This report provides an overview and a comparison of the burden and management of fragility fractures in the largest five countries of the European Union plus Sweden (EU6). In 2017, new fragility fractures in the EU6 are estimated at 2.7 million with an associated annual cost of €37.5 billion and a loss of 1.0 million quality-adjusted life years.
Osteoporosis is characterized by reduced bone mass and strength, which increases the risk of fragility fractures, which in turn, represent the main consequence of the disease. This report provides an overview and a comparison of the burden and management of fragility fractures in the largest five EU countries and Sweden (designated the EU6).
A series of metrics describing the burden and management of fragility fractures were defined by a scientific steering committee. A working group performed the data collection and analysis. Data were collected from current literature, available retrospective data and public sources. Different methods were applied (e.g. standard statistics and health economic modelling), where appropriate, to perform the analysis for each metric.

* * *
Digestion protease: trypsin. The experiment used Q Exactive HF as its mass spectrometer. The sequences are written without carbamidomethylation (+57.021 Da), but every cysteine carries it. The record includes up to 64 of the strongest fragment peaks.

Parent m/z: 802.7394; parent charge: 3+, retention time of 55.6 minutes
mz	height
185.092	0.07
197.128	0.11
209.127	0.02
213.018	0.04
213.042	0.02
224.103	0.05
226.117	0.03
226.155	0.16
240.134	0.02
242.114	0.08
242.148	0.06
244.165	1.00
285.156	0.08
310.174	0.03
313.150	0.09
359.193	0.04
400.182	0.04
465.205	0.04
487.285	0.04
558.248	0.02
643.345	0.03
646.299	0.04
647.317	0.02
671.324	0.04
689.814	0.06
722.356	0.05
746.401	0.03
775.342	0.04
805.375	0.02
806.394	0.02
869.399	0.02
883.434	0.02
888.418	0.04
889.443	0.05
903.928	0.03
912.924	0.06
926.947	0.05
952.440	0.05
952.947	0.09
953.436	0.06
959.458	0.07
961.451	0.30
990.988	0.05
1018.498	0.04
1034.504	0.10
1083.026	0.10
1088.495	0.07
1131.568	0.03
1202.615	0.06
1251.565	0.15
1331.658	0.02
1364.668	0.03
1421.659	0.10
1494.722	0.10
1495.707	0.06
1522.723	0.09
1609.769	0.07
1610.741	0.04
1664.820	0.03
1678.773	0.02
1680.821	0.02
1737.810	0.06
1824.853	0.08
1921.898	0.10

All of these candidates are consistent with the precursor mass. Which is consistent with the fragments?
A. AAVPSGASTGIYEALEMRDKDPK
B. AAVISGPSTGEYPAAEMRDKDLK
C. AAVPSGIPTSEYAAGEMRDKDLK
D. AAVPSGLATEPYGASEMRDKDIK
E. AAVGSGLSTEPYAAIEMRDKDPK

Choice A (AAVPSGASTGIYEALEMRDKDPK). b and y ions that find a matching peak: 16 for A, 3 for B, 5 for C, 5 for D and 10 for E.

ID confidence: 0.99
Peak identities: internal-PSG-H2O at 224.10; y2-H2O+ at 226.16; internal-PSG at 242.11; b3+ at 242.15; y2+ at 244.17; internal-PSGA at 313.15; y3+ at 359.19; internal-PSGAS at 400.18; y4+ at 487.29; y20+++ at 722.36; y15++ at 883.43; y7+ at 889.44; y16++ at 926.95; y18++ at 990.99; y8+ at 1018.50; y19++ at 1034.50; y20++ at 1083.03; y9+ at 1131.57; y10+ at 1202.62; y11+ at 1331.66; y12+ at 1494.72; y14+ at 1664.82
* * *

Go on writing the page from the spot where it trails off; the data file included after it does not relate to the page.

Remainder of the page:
Total fragility fractures in the EU6 are estimated to increase from 2.7 million in 2017 to 3.3 million in 2030; a 23% increase. The resulting annual fracture-related costs (€37.5 billion in 2017) are expected to increase by 27%. An estimated 1.0 million quality-adjusted life years (QALYs) were lost in 2017 due to fragility fractures. The current disability-adjusted life years (DALYs) per 1000 individuals age 50 years or more were estimated at 21 years, which is higher than the estimates for stroke or chronic obstructive pulmonary disease. The treatment gap (percentage of eligible individuals not receiving treatment with osteoporosis drugs) in the EU6 is estimated to be 73% for women and 63% for men; an increase of 17% since 2010. If all patients who fracture in the EU6 were enrolled into fracture liaison services, at least 19,000 fractures every year might be avoided.
Fracture-related burden is expected to increase over the coming decades. Given the substantial treatment gap and proven cost-effectiveness of fracture prevention schemes such as fracture liaison services, urgent action is needed to ensure that all individuals at high risk of fragility fracture are appropriately assessed and treated.